Lockheed Martin X-59 QueSST

Summary

X-59 QueSST
Low-Boom Flight Demonstrator.jpg
Low-Boom Flight Demonstrator
Role Experimental supersonic aircraft
National origin United States
Manufacturer Lockheed Martin
First flight Planned for mid-2022[1]
Primary user NASA

The Lockheed Martin X-59 QueSST ("Quiet SuperSonic Technology") is an American experimental supersonic aircraft being developed at Skunk Works for NASA's Low-Boom Flight Demonstrator program.[2] Preliminary design started in February 2016, with the X-59 scheduled for delivery in late 2021 for flight tests from 2022. It is expected to cruise at Mach 1.42 (1,510 km/h; 937 mph) and 55,000 ft (16,800 m), creating a low 75 Perceived Level decibel (PLdB) thump to evaluate supersonic transport acceptability.

Development

A model in a wind tunnel at NASA Langley, September 2017

In February 2016, Lockheed Martin was awarded a preliminary design contract, aiming to fly in the 2020 timeframe.[3] A 9% scale model was to be wind tunnel tested from Mach 0.3 to Mach 1.6 between February and April 2017.[4] The Preliminary design review was to be completed by June 2017.[5] While NASA received three inquiries for its August 2017 request for proposals, Lockheed was the sole bidder.[6]

On April 2, 2018, NASA awarded Lockheed Martin a $247.5 million contract to design, build and deliver in late 2021 the Low-Boom X-plane. On June 26, 2018, the US Air Force informed NASA it had assigned the X-59 QueSST designation to the demonstrator.[7] By October, NASA Langley had completed three weeks of wind tunnel testing of an 8%-scale model, with high AOAs up to 50° and 88° at very low speed, up from 13° in previous tunnel campaigns.[8] Testing was for static stability and control, dynamic forced oscillations, and laser flow visualization, expanding on previous experimental and computational predictions.[9]

From November 5, 2018, NASA was to begin tests over two weeks to gather feedback: up to eight thumps a day at different locations will be monitored by 20 noise sensors and described by 400 residents, receiving a $25 per week compensation. To simulate the thump, an F/A-18 Hornet is diving from 50,000 ft (15,200 m) to briefly go supersonic for reduced shock waves over Galveston, Texas, an island, and a stronger boom over water.[10] By then, Lockheed Martin had begun milling the first part in Palmdale, California.[11]

In May 2019, the initial major structural parts were loaded in the tooling assembly.[12] In June, assembly was getting underway.[13] The external vision system (XVS) was flight tested on a King Air at NASA Langley.[14] This will be followed by high speed wind tunnel tests to verify inlet performance predictions with a 9.5%-scale model at NASA Glenn Research Center. The critical design review was successfully held on September 9–13, before the IRB report to NASA's Integrated Aviation Systems Program by November.[15] Then, 80–90% of the drawings should be released to engineering.[12] The wing assembly was to be completed in 2020.[13] In December 2020, construction was halfway completed, and first flight was then planned for 2022.[16]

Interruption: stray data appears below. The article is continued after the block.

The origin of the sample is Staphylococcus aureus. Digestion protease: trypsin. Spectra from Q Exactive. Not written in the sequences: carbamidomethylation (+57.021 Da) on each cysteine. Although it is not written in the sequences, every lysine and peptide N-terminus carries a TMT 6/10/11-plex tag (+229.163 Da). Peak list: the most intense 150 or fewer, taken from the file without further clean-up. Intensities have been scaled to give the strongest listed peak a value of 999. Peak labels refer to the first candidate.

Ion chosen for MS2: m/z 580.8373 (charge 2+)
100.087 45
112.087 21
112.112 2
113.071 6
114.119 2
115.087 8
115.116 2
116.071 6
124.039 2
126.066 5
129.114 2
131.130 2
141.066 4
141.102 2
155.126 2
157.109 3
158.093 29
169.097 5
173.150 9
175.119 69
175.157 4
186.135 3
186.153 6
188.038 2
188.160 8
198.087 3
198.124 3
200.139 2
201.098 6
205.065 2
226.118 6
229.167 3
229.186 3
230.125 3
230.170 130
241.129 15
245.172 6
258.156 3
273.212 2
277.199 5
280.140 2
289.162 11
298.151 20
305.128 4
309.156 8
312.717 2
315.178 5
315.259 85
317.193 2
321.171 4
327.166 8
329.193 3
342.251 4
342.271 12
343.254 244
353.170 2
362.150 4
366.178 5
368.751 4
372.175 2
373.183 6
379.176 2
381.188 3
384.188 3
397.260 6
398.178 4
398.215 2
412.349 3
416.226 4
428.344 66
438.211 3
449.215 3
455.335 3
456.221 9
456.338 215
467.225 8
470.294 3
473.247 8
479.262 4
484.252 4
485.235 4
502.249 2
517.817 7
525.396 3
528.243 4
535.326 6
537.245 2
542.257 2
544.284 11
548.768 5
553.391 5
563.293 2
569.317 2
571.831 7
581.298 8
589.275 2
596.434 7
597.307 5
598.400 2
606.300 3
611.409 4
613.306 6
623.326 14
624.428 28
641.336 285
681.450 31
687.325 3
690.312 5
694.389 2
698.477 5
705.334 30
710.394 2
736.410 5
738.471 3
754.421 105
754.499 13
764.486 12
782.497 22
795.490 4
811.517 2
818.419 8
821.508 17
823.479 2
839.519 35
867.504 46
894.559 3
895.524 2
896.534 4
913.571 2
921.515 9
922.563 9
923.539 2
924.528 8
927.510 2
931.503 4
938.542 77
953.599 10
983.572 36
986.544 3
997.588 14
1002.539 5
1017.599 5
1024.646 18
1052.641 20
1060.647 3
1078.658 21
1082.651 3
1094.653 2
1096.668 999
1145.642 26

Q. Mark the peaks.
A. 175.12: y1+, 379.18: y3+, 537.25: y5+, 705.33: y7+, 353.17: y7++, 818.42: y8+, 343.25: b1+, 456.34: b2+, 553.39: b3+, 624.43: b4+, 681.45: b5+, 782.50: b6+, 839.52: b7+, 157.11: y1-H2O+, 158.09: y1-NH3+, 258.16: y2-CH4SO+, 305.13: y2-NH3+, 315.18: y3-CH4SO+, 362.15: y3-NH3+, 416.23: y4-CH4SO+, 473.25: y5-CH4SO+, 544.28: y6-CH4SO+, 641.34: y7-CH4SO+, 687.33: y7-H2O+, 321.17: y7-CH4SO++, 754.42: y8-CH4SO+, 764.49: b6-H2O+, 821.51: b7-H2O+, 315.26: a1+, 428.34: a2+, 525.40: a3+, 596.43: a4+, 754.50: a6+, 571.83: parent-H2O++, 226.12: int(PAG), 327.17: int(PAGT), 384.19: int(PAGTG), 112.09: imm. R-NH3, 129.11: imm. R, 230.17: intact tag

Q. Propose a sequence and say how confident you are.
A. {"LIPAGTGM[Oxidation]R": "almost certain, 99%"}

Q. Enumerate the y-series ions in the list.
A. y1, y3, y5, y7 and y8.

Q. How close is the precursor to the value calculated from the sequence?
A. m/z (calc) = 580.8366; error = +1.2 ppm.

After flight-clearance testing at the Armstrong Flight Research Center, an acoustic validation will include air-to-air Schlieren imaging backlit by the Sun to confirm the shockwave pattern until September 2022.[6] NASA will then flight test it to verify its safety and performance, and to prove the quiet supersonic technology from mid-2022 over U.S. cities to evaluate community responses for regulators, which could enable commercial supersonic travel.[17] Community-response flight tests in 2023–2025 will be used for ICAO's Committee on Aviation Environmental Protection meeting (CAEP13) establishing a sonic boom standard in 2025.[6]

Design

The Low-Boom X-plane will be 94 ft (29 m) long with a 29.5 ft (9.0 m) wingspan for a maximum takeoff weight of 32,300 lb (14,700 kg). Propelled by a General Electric F414 engine, it should reach a maximum speed of Mach 1.5 or 990 mph (1,590 km/h), and cruise at Mach 1.42 or 940 mph (1,510 km/h) at 55,000 ft (16,800 m).[18] The cockpit, ejection seat and canopy come from a Northrop T-38 and the landing gear from an F-16 Fighting Falcon.[6] Its engine will provide 22,000 lbf (98 kN) of thrust.[19]